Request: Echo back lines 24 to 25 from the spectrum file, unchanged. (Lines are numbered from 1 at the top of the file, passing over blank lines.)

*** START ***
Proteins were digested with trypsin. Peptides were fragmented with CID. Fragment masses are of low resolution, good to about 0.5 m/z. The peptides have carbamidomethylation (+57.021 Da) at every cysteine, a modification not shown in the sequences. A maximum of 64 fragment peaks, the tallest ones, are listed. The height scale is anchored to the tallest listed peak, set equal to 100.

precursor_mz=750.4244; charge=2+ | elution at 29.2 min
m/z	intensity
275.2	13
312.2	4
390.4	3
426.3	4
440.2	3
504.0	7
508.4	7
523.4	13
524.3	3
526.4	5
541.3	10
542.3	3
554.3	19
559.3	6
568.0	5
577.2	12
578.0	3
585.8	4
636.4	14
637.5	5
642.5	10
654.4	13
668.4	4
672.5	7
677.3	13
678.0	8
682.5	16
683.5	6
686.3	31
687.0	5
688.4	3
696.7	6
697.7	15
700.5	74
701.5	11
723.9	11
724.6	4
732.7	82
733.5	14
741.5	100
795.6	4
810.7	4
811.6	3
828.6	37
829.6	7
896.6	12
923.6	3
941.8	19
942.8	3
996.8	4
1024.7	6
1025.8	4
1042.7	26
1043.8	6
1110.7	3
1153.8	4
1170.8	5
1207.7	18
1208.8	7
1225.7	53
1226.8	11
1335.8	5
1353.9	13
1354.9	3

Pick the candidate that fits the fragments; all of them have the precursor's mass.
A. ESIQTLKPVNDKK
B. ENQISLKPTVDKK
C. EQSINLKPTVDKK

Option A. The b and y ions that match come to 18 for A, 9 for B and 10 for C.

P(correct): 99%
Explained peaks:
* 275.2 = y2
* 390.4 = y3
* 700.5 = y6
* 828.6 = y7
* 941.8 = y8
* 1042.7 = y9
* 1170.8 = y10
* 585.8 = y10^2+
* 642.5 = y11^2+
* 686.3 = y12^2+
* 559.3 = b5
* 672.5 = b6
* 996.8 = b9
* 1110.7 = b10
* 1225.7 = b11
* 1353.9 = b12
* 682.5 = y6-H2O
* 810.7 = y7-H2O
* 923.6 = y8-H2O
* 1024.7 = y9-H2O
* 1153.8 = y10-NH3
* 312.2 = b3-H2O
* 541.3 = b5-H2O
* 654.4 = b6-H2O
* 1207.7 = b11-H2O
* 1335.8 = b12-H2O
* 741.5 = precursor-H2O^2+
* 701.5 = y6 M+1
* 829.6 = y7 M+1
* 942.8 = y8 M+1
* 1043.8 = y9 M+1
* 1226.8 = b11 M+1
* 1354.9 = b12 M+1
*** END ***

642.5	10
654.4	13